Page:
The management of captive animals has been improved by the establishment of positive reinforcement training as a tool to facilitate interactions between caretakers and animals. In great apes, positive reinforcement training has also been used to train individuals to participate in simple medical procedures to monitor physical health. One aim of positive reinforcement training is to establish a relaxed atmosphere for situations that, without training, might be very stressful. This is especially true for simple medical procedures that can require animals to engage in behaviours that are unusual or use unfamiliar medical devices that can be upsetting. Therefore, one cannot exclude the possibility that the training itself is a source of stress. In this study, we explored the effects of medical positive reinforcement training on salivary cortisol in two groups of captive ape species, orangutans and bonobos, which were familiar to this procedure. Furthermore, we successfully biologically validated the salivary cortisol assay, which had already been validated for bonobos, for orangutans. For the biological validation, we found that cortisol levels in orangutan saliva collected during baseline conditions were lower than in samples collected during three periods that were potentially stressful for the animals. However, we did not find significant changes in salivary cortisol during medical positive reinforcement training for either bonobos or orangutans. Therefore, for bonobos and orangutans with previous exposure to medical PRT, the procedure is not stressful. Thus, medical PRT provides a helpful tool for the captive management of the two species.
Citation: Behringer V, Stevens JMG, Hohmann G, Möstl E, Selzer D, Deschner T (2014) Testing the Effect of Medical Positive Reinforcement Training on Salivary Cortisol Levels in Bonobos and Orangutans. PLoS ONE 9(9): e108664. https://doi.org/10.1371/journal.pone.0108664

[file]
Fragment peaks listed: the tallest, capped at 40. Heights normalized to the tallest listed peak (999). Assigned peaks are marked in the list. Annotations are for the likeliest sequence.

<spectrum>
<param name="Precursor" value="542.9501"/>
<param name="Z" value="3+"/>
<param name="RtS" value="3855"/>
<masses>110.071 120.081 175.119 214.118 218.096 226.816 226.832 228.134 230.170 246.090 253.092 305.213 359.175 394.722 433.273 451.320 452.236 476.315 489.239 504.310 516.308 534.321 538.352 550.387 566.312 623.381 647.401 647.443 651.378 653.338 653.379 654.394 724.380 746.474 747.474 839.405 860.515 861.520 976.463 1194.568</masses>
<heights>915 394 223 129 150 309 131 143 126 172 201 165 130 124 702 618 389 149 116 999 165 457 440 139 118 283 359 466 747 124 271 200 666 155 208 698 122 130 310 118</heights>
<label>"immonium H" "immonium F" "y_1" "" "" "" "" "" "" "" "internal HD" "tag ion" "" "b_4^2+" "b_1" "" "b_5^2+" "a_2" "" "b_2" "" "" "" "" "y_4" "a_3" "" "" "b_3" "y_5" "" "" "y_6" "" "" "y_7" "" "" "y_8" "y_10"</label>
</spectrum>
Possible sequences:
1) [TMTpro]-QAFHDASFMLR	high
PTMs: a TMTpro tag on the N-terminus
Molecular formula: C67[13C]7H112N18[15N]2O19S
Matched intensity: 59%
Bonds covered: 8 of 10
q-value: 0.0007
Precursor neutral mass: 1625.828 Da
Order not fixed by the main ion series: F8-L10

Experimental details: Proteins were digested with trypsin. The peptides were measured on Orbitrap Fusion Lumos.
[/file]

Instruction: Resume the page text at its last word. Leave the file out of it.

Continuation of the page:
Editor: Martine Hausberger, University of Rennes 1, France
Received: December 20, 2013; Accepted: September 1, 2014; Published: September 24, 2014
Copyright: © 2014 Behringer et al. This is an open-access article distributed under the terms of the Creative Commons Attribution License, which permits unrestricted use, distribution, and reproduction in any medium, provided the original author and source are credited.
Funding: This research was supported by the University Gießen, the Max Planck Society, and University of Veterinary Medicine Vienna. The funders had no role in study design, data collection and analysis, decision to publish, or preparation of the manuscript.
Competing interests: The authors have declared that no competing interests exist.
Over the past few decades, the management of captive animals has been improved in a variety of ways. One particularly effective element was the establishment of specific enrichment programs that contributed to the improvement of the well-being of captive individuals . Another one concerns the establishment of positive reinforcement training (PRT) as a tool to facilitate interactions between caretakers and animals during examinations . PRT has long been part of care and management in marine mammals such as dolphins and sea lions ,  and has since then been applied more and more to the management of terrestrial animal species in zoos and laboratories .